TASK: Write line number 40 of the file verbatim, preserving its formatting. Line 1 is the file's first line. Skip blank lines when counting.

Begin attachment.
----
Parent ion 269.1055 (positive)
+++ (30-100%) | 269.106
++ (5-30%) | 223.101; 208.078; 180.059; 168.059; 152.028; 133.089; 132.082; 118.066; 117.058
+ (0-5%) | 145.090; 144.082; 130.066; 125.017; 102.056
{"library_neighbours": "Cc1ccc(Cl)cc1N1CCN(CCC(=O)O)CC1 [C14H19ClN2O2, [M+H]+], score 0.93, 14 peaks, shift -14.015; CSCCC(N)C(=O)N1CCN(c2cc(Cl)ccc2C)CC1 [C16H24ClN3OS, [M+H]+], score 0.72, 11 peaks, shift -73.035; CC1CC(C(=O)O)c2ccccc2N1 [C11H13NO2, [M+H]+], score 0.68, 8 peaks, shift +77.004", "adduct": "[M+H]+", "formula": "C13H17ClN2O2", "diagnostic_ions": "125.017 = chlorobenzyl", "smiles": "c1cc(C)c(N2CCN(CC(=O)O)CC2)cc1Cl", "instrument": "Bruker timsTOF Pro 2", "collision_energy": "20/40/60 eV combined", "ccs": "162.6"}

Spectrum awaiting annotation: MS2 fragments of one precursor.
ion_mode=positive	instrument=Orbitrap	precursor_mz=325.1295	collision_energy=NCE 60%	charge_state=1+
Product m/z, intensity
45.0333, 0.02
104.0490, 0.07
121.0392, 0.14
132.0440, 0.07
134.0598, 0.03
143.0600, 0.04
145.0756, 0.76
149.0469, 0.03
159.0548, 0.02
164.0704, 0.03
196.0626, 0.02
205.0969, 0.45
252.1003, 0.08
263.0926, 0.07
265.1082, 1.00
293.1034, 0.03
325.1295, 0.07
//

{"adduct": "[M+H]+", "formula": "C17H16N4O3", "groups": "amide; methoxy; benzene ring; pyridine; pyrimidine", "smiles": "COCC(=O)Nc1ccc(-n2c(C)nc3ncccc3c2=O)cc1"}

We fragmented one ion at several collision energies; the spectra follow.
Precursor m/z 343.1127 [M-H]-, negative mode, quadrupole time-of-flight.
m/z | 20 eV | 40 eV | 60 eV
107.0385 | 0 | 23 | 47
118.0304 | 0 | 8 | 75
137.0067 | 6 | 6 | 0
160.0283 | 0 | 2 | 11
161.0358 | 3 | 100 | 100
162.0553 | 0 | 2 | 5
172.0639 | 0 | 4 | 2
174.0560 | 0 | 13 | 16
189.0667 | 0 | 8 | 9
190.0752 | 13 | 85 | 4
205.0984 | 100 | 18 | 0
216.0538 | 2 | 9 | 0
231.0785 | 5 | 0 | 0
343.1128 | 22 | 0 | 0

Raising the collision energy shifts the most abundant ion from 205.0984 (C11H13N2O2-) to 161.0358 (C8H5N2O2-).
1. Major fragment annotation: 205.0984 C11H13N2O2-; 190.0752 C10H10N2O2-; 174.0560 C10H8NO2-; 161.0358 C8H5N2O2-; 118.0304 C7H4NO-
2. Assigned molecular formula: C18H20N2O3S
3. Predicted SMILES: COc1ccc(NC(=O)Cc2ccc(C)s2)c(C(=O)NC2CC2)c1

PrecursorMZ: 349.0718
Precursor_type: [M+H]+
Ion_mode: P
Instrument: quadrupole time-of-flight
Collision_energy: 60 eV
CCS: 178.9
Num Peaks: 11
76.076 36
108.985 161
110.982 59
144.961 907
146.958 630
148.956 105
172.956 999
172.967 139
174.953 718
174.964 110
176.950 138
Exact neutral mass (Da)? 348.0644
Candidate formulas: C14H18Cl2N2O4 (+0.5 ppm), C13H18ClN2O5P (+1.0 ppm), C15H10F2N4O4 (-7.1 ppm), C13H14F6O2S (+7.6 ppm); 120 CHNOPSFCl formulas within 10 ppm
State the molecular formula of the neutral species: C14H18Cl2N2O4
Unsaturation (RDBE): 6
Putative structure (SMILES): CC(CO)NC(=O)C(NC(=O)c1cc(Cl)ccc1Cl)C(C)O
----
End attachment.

190.0752 | 13 | 85 | 4